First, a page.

No, Guns Are Not A ‘Public Health Crisis’
In a purely political stunt, the American Medical Association has decided that it is time to declare gun violence a “public health crisis.” American gun violence is “a crisis unrivaled in any other developed country” that requires further research by the Centers for Disease Control and Prevention to “help us understand the problems associated with gun violence.”
By definition, however, gun violence is not a “public health crisis,” and a group of physicians, especially those in a political trade group like the AMA, cannot invent a “public health crisis” by simply declaring one.
Properly understood, “public health” deals with the provision and distribution of public goods, that is, commonly owned or government-owned resources over which no one person or group of people have control. Mostly this includes air and water, which are the primary transmission mediums for most diseases. Since those resources are truly “public,” no one has sufficient interest in maintaining their cleanliness. Thus, one person pouring tainted water into a well can start an epidemic that can kill hundreds, if not thousands.
By wrongly declaring that gun violence is a “public health crisis,” the AMA and others have put their biases against guns on the table.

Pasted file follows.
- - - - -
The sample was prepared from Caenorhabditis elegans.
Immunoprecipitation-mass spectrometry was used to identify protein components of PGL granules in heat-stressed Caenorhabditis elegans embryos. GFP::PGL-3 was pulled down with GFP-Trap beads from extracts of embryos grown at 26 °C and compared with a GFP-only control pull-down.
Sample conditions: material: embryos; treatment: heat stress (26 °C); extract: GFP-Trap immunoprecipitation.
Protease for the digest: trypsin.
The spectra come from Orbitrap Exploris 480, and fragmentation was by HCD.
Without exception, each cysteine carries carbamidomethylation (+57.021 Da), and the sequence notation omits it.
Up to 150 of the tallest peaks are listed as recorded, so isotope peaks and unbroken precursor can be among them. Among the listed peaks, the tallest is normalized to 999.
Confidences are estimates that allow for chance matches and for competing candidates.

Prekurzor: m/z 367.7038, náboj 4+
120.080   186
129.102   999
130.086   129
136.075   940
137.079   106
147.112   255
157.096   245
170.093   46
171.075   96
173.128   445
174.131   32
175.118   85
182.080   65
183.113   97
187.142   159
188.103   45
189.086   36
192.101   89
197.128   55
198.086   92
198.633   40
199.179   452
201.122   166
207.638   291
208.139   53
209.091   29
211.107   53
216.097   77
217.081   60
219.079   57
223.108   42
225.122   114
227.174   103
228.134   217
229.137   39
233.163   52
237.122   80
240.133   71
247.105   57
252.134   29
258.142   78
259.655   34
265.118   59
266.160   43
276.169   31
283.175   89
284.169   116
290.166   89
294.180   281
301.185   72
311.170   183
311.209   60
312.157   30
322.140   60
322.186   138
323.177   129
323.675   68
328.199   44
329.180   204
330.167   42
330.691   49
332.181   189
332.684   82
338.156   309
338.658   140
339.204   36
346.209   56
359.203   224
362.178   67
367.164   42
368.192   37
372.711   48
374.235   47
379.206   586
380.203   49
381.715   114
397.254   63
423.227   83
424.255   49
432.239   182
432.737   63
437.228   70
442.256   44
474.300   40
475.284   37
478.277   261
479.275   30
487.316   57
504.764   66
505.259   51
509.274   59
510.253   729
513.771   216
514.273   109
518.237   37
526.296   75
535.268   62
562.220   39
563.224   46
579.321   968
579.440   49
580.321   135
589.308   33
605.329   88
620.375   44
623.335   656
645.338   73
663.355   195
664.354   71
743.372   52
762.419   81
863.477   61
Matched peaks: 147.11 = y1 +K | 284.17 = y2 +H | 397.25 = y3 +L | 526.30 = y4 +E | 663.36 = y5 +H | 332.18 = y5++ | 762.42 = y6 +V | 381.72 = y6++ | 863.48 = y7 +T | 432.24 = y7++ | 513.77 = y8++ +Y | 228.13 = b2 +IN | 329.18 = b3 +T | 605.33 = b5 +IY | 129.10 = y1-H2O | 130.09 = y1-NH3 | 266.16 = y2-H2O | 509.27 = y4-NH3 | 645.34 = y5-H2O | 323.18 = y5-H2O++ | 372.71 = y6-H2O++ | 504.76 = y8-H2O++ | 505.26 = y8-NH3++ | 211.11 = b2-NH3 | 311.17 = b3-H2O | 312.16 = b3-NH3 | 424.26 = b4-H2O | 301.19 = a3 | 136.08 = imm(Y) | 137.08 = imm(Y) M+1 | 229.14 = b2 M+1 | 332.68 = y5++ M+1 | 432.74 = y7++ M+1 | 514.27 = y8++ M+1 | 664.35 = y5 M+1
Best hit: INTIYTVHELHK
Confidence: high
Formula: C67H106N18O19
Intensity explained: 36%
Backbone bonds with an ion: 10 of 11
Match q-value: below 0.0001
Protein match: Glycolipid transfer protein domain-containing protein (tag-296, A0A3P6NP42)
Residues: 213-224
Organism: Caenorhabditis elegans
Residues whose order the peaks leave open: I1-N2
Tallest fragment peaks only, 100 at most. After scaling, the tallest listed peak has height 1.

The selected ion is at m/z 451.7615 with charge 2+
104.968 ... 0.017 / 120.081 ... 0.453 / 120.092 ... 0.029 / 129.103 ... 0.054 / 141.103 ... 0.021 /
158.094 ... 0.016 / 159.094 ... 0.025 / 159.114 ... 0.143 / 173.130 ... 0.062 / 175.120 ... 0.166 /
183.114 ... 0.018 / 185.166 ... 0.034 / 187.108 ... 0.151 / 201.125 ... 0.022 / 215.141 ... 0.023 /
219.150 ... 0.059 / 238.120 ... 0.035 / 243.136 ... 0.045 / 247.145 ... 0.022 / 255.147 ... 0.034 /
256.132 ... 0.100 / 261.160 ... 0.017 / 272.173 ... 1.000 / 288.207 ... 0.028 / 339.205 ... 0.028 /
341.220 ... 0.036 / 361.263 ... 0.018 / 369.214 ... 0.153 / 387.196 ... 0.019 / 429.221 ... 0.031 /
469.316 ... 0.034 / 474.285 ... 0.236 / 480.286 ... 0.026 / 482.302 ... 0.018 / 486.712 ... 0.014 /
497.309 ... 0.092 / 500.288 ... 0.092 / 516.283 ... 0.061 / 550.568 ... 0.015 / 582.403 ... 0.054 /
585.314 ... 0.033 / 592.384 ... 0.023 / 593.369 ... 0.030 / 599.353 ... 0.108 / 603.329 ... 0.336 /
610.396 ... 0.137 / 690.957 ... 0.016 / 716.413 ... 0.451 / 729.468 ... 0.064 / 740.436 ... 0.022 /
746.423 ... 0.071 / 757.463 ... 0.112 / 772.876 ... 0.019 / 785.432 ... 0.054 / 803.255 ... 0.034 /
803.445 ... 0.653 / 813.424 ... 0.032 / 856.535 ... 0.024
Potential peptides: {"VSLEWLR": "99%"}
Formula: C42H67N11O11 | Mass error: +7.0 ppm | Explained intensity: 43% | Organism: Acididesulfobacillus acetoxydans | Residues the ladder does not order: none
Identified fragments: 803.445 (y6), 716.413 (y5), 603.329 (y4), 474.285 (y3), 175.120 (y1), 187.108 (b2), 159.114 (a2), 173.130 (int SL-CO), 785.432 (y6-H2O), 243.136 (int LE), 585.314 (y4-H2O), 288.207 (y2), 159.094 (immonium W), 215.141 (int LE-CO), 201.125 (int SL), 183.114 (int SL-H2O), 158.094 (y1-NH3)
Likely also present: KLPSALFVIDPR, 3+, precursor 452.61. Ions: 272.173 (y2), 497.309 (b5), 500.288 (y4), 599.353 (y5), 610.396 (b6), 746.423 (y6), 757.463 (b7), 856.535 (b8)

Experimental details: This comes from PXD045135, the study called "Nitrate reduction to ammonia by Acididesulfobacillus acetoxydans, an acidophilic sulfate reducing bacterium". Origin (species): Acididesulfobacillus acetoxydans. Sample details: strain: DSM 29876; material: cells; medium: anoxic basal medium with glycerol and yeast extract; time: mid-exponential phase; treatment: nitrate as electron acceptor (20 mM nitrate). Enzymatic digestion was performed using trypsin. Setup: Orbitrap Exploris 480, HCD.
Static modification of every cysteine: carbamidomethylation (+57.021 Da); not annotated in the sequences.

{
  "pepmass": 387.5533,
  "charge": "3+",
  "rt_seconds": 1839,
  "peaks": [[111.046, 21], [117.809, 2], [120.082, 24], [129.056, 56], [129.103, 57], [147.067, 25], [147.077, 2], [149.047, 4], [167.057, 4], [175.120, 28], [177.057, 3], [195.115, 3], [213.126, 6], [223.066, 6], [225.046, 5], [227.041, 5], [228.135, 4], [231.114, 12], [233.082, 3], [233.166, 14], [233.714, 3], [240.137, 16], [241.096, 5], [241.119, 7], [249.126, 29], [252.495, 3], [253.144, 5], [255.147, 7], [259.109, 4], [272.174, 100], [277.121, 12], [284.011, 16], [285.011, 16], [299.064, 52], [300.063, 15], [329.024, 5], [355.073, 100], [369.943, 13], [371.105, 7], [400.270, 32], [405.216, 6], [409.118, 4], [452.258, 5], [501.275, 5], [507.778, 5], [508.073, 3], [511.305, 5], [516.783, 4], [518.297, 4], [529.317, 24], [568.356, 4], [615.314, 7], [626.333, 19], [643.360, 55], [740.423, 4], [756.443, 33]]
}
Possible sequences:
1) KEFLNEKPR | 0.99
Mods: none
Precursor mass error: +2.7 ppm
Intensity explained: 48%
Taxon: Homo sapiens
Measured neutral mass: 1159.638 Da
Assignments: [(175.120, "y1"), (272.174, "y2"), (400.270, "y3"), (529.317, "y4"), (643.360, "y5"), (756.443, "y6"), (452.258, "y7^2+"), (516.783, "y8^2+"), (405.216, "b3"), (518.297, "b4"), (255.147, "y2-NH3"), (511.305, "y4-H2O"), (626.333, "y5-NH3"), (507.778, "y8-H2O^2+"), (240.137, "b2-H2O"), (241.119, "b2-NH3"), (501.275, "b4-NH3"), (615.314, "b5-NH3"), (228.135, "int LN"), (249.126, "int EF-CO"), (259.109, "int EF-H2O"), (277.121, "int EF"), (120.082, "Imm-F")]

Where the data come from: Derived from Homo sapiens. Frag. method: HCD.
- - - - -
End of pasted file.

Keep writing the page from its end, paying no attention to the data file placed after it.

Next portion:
Guns and gun violence are not in the same category. Gun violence may be widespread, but that does not turn it into a “public health crisis.” Bullets do not float around in the air, randomly finding victims and then multiplying to infect more. Guns are possessed by individuals, not owned by the “public,” and more than 99 percent of those guns will never be used to commit a crime. Moreover, many people derive benefits from guns, both in terms of enjoying owning them and by protecting themselves from attackers.
Thus, unlike, say, cholera or the Zika virus, there is no “scientific” answer to the question, “how many guns should there be?” Such an answer, if it existed, would require a cost-benefit analysis, something that doctors are ill-equipped to do. Doctors are good at combating things from which no one benefits—from heart attacks to AIDS to high blood pressure—not things that some people prominently display above their fireplaces.